It’s okay to cry. Tears release the flood of sorrow, of missing and of love. Tears relieve the brute force of hurting, enabling us to “level off” and continue our cruise along the stream of life. It’s okay to cry. It’s okay to heal. We do not need to “prove” we loved him or her. As the months pass, we are slowly able to move around with less outward grieving each day. We need not feel “guilty,” for this is not an indication that we love less. It means that, although we don’t like it, we are learning to accept death. It’s a healthy sign of healing. It’s okay to heal. It’s okay to laugh. Laughter is not a sign of “less” grief. Laughter is not a sign of “less” love. It’s a sign that many of our thoughts and memories are happy ones. It’s a sign that we know our dear one would have us laugh again. It’s okay to laugh. “What we have once enjoyed and deeply loved, we can never lose, for all that we love deeply becomes a part of us.” Helen Keller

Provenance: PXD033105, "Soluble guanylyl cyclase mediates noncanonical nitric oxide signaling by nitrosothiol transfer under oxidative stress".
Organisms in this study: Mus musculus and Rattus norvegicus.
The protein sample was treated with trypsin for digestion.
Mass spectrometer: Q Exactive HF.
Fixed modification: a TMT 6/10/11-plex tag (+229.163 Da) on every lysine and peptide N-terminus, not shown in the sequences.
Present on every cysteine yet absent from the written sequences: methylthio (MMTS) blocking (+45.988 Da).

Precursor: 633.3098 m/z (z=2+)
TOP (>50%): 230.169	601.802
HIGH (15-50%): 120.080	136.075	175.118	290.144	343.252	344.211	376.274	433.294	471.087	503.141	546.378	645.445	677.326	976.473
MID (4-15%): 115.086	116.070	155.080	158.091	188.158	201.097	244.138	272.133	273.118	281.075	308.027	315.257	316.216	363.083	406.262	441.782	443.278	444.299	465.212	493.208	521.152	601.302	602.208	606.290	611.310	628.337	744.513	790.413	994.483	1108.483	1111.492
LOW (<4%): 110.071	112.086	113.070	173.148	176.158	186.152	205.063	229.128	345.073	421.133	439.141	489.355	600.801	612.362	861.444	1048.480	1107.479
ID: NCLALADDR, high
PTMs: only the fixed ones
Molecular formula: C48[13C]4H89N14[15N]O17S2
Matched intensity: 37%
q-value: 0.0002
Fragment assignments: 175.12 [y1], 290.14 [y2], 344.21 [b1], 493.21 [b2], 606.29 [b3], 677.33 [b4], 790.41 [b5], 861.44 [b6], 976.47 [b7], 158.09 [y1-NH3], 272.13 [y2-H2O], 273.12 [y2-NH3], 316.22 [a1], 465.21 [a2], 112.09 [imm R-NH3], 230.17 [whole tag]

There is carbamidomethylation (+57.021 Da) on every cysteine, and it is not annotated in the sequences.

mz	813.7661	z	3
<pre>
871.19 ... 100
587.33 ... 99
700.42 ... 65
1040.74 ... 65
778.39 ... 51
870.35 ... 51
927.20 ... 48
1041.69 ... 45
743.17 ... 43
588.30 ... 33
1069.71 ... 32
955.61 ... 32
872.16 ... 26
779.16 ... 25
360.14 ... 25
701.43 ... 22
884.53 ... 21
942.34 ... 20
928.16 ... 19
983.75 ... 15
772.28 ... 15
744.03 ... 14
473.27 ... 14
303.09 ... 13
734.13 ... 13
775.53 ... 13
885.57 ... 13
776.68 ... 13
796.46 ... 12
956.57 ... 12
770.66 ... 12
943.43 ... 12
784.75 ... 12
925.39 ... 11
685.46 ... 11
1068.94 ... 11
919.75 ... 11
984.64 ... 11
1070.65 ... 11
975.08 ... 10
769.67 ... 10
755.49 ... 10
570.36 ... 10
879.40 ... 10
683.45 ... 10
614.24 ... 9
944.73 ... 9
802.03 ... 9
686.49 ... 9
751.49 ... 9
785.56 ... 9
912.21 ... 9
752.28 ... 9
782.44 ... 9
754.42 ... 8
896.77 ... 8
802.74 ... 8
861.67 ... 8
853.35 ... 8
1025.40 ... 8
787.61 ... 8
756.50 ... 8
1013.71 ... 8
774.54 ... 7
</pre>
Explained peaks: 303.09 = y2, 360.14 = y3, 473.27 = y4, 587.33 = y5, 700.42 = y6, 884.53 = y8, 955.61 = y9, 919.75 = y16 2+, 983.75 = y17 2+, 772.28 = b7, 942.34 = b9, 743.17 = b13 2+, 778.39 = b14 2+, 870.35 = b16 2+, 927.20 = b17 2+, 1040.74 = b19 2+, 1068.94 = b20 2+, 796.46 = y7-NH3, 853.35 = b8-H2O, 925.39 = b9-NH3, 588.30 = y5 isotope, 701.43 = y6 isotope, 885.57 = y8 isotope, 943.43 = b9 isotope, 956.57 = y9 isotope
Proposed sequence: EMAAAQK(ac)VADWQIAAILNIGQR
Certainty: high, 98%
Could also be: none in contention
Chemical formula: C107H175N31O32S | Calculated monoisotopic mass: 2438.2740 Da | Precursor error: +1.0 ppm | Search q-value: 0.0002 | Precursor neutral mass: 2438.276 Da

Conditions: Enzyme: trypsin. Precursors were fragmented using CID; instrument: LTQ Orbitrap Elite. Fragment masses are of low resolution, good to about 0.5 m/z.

Survivors of Suicide

  1. Know you can survive. You may not think so, but you can.
  2. Struggle with “why” it happened until you no longer need to know “why” or until you are satisfied with partial answers.
  3. Know you may feel overwhelmed by the intensity of your feelings but all your feelings are normal.
  4. Anger, guilt, confusion, forgetfulness are common responses. You are not crazy, you are in mourning.
  5. Be aware you may feel appropriate anger at the person, at the world, at God, at yourself. It’s okay to express it.
  6. You may feel guilty for what you think you did or did not do. Guilt can turn into regret, through forgiveness.
  7. Having suicidal thoughts is common. It does not mean that you will act on those thoughts.